Costs issues can arise at any point, before, during or after litigation. When a small, discrete point crops up it’s the temptation of many litigators to try and deal with the issue themselves. After all how hard can it be? This approach can lead to some peril, as was highlighted in the recent case of Dana Gas PJSC v Dana Gas Sukuk Ltd & Ors [2018] EWHC 332.

In this case the fifth Defendant, Blackrock Global Allocation Fund INC, was the successful party at a preliminary issues trial. The Claimant was ordered to pay the Fifth Defendant’s costs. There were also three interim applications, on which the Fifth Defendant was the successful party. The Fifth Defendant made an application, pursuant to Civil Procedure Rule 44.2(8), for an interim payment on account of costs in respect of the costs of the preliminary issues trial and two applications on which they had succeeded. In support of this they provided an estimate of their costs in relation to the preliminary issues trial, in the sum of £408,000.00. They sought a payment on account of costs in the sum of £244,800.00 or 60% of the total costs incurred. The also presented a costs estimate In respect of the applications in the sum of £1,473,087.00 and sought an interim payment of £862,252.20 or 60% of the costs claimed.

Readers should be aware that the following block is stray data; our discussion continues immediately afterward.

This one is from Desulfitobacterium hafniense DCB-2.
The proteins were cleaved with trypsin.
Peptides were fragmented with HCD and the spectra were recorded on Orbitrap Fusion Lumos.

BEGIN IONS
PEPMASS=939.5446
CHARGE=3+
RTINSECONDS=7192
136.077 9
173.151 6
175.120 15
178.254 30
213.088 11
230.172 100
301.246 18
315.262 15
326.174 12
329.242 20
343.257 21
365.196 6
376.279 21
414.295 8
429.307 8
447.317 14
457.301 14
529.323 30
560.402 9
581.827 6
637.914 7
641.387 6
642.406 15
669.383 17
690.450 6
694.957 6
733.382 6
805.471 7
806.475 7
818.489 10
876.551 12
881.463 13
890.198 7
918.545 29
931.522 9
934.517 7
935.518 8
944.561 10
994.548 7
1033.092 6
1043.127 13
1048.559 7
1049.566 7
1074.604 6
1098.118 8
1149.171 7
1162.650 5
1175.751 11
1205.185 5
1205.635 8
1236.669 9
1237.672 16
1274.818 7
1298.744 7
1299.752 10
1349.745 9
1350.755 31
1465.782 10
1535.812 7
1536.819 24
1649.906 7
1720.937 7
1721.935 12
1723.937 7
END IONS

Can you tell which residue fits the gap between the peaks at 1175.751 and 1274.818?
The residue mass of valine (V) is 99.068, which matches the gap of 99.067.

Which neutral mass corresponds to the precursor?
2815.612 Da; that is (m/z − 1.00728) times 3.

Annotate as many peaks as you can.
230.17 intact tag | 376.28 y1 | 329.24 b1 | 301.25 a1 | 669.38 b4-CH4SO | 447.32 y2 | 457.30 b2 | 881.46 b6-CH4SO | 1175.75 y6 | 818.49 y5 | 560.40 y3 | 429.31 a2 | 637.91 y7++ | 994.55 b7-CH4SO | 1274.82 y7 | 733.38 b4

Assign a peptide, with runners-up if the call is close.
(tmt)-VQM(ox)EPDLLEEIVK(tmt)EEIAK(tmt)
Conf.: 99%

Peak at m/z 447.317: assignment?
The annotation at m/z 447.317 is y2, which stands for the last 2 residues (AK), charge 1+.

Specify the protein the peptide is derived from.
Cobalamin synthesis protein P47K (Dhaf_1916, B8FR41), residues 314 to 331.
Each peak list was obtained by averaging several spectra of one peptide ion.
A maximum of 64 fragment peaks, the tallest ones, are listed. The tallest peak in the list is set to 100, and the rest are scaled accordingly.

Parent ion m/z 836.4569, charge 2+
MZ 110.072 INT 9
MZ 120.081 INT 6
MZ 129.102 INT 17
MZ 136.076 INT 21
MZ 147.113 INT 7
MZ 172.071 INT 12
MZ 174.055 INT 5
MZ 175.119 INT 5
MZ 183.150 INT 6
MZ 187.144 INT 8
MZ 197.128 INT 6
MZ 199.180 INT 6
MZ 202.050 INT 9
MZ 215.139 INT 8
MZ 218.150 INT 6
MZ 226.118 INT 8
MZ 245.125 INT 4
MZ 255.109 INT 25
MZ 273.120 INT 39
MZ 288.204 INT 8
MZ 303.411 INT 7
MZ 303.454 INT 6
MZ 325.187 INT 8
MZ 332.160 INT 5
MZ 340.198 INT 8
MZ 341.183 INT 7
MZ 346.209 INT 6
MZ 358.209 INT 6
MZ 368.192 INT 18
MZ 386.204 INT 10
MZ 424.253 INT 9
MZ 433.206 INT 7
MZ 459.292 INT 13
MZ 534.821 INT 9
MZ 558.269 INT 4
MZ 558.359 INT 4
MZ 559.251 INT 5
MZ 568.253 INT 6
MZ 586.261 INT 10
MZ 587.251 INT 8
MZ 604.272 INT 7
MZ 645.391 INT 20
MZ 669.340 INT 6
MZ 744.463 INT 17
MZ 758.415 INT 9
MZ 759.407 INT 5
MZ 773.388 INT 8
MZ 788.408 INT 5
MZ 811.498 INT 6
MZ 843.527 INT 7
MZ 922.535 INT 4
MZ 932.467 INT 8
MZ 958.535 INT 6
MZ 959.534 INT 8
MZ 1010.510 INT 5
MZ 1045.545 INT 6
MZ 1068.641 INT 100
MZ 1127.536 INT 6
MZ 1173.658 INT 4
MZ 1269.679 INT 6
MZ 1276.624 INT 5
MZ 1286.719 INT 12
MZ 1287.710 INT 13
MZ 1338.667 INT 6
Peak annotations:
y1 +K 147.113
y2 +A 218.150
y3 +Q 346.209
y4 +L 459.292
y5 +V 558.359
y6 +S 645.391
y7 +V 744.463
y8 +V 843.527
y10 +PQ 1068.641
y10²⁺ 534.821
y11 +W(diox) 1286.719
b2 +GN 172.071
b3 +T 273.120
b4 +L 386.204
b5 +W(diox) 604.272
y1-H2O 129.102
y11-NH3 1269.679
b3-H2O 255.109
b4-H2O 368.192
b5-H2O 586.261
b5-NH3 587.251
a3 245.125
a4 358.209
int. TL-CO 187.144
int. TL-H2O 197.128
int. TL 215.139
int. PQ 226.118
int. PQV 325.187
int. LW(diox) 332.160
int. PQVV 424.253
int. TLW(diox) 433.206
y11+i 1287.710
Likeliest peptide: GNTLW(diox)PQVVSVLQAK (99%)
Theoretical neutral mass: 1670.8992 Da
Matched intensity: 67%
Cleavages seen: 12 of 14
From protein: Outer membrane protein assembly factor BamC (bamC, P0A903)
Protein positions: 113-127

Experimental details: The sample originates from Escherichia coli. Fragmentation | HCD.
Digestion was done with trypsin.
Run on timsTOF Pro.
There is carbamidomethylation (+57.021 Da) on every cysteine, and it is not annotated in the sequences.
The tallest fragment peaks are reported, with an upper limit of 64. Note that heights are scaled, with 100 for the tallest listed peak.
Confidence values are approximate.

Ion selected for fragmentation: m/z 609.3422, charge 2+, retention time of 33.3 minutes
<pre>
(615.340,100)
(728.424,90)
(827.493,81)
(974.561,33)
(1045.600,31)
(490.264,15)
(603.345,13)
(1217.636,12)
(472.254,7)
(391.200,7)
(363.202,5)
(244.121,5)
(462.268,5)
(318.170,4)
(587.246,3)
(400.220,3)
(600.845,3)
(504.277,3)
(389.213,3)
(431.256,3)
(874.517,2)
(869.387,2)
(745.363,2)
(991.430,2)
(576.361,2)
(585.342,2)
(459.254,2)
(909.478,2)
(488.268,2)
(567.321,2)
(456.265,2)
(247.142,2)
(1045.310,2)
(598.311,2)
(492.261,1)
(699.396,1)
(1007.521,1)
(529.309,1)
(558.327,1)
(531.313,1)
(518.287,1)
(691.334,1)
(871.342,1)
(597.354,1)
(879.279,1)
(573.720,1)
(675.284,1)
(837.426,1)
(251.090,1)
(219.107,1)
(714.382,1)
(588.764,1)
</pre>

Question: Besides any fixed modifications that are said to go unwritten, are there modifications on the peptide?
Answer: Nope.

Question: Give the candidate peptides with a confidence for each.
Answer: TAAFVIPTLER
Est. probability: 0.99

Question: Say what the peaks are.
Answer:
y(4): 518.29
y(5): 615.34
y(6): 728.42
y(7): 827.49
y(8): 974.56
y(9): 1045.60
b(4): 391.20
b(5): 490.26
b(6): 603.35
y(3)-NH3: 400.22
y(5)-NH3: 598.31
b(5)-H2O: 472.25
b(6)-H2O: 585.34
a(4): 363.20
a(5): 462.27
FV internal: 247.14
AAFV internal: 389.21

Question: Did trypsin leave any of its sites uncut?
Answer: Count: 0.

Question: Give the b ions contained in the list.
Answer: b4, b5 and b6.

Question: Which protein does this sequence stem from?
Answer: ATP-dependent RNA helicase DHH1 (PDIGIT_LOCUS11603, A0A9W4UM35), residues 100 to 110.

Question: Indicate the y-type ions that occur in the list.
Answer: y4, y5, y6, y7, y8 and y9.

The application was not opposed in principle, indeed the wording at CPR 44.2(8) creates a rebuttable presumption in favour of the fifth Defendant. The Claimant instead took issue with the amount, submitting that the sums claimed were excessive and disproportionate.

In considering what level of interim costs to award Leggatt LJ began with the tried and tested method of estimating the likely level of costs recoverable on detailed assessment, and then reducing this to create a margin of error. Unusually, he then set about a critique of the fifth Defendant’s costs. He was critical of the hourly rates claimed, as high as £946.00 hour. He also considered the importance of the litigation and the level of Counsel’s brief fee.

When all of the above was considered he stated that the likely level of recoverable costs in respect of the preliminary trial were in the region of £200,000.00 – £250,000.00 and then reduced the amount of the award to £175,000.00. In respect of the application, the judge considered the recoverable costs to be between £300,000.00 – £400,000.00. He then reduced this figure to £250,000.00.

The key to this case seems to have been the judge’s consideration of the level of recoverable costs. The Fifth Defendant does not appear to have anticipated difficulties with the level of costs claimed and provided any written submissions. In this case written submissions on costs are likely to have given the judge more to consider in relation to the key issues and reasons why the costs are as claimed. This may well have led to a better recovery for the Fifth Defendant.

At MRN we are also available to help you with any costs issues that arise, no matter how small you think they might be. With our expert advice you can be confident of your position and seek to maximise the legal costs recovery for you and your client.


Stephane Osborne